I no longer am preparing food in the one pot, all ingredients combined method. The final poduct, after dehydration, became a jagged sharp bag-popping vacuum sealer nightmare. And vacuum sealing is important because it keeps the water in the air from going to work on the dehydrated food. Now, I am preparing, cooking, and dehydrating each component of a dish separately. This will reduce bag poppage, plus make the rehydration process easier. I’ll give an example in the form of a new recipe.
Vegetable, Potato, and Chicken Curry with Rice
1 eggplant, diced
2 small red onion, diced
1.5 cup carrot, diced
4 cloves garlic, cut in slivers
3 red potatoes, small dice
Curry spice (from a spice shop)
Chicken and Sauce (this will be enough for this recipe, and a following recipe: tortilla soup)
4 chicken breasts, trimmed of all fat
35 oz can whole tomatoes
6 oz can tomato paste
5 cloves garlic
2.5 cups white rice
4 cup chicken stock
Place the potatoes and vegetables on baking trays and cook until done. (At 450 degrees the potatoes took me about 10 minutes and the vegetables about 5 to 7). Toss with salt, pepper and curry spice.
Before and after
In a crock pot, combine all chicken and sauce ingredients and cook on low for 4 hours. Remove chicken. With an immersion blender, puree the tomato mixture. At this point, set aside 2 of the chicken breasts and 3 cups of tomato sauce for use in tortilla soup. Dice the other two chicken breasts. In a bowl, combine two cups of the remaining tomato sauce, salt, pepper, and lots of curry spice. At this point, I combined the sauce and the chicken and dehydrated them mixed together, in the future, I will dehydrate the sauce and the chicken separately (see picture below)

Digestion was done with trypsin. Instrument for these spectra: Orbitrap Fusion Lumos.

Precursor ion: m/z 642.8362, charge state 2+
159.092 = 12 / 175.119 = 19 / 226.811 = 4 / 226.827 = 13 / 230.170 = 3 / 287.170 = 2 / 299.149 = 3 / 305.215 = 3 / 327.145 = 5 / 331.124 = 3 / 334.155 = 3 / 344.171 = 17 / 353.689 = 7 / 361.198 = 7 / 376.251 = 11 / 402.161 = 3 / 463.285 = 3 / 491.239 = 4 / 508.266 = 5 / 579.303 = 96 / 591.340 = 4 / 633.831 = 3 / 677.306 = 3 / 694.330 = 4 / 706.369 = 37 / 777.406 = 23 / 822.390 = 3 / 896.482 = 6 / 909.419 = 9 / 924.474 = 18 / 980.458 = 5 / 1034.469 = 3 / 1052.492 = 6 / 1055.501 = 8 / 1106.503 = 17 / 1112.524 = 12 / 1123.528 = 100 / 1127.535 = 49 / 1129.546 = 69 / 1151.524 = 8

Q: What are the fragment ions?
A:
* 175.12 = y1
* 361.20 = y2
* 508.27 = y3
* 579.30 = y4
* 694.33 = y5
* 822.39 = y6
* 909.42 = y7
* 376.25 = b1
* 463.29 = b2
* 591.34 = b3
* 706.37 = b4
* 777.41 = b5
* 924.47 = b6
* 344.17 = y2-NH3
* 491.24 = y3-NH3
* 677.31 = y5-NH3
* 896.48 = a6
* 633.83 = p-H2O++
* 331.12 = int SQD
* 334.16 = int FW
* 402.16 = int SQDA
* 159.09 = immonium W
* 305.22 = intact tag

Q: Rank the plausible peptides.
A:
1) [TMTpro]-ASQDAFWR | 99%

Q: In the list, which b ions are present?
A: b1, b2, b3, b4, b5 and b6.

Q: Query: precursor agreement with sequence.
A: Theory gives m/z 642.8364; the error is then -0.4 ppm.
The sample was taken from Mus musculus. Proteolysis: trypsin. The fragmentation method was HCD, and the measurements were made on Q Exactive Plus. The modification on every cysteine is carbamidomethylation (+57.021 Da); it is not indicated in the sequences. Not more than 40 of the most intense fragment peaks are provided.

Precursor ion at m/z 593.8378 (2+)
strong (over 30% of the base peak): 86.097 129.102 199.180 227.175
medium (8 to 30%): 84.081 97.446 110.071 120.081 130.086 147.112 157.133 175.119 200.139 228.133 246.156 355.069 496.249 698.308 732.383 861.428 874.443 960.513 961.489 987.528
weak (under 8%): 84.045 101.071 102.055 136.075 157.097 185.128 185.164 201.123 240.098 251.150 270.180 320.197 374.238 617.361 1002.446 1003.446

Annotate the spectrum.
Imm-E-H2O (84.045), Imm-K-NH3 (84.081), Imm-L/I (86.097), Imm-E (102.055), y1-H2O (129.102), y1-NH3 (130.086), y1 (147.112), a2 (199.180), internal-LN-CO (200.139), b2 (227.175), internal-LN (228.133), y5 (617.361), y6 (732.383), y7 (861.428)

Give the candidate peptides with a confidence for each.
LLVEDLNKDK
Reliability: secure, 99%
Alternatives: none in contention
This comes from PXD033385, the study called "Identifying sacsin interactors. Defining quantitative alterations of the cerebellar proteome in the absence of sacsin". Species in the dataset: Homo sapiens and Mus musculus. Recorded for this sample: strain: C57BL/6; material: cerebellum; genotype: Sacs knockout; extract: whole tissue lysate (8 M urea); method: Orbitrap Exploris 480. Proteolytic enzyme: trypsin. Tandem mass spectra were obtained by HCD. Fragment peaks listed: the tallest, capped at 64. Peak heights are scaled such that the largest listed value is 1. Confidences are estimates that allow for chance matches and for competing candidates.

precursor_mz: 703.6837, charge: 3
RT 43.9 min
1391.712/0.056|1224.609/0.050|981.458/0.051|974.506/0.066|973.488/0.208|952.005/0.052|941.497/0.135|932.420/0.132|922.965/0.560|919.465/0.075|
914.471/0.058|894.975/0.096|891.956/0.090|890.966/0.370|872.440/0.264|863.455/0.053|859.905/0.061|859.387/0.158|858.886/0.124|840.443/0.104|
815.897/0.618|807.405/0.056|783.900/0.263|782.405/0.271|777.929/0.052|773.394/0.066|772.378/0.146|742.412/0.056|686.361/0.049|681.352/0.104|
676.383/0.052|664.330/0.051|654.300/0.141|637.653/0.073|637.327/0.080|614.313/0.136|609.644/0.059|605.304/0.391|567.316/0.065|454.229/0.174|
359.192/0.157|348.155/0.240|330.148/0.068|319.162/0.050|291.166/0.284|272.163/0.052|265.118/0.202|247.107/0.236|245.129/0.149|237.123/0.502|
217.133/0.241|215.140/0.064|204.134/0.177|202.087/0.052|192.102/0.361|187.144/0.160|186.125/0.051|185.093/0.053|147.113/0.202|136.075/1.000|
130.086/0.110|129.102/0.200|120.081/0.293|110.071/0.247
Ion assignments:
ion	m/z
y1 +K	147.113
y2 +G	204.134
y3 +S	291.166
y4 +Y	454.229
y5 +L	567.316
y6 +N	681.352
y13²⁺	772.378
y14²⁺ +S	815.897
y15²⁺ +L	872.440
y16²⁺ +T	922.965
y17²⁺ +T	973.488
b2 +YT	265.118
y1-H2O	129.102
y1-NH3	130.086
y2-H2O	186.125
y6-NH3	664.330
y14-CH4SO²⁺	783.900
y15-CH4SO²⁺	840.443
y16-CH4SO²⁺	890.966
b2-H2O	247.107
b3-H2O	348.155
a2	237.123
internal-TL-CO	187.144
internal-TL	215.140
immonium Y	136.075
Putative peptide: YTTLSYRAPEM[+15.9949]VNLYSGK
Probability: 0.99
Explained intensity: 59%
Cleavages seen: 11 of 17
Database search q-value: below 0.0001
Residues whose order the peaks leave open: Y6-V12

Cook rice like you normally would, except add curry spice to the pot/rice cooker.
I dehydrated the rice and vegetables/potatoes st 135 degrees for 12 or so hours. The chicken took three trays (I also diced and added Mexican spice to the two left over pieces of chicken and dried it at the same time, on two separate trays) at 160 for 15 hours. Here’s a picture of the curry chicken (tossed in sauce), and the Mexican chicken (not tossed in sauce):
That’s the same amount of chicken in each bag. Notice how the one tossed with tomato sauce (right) is about double the volume of the one on the left (without sauce). It’s also much more jagged. I had to food process it to break it up. Next time, my sauce will be dried separately and processed into a powder for easy storage.
Combine the final dried ingredients in a bowl and mix well. Portion it out and vacuum seal it. Notice how nicely all these ingredients fall together? No more crazy “bed-head” food that sticks out all over the place (see the final product of the Mexican rice).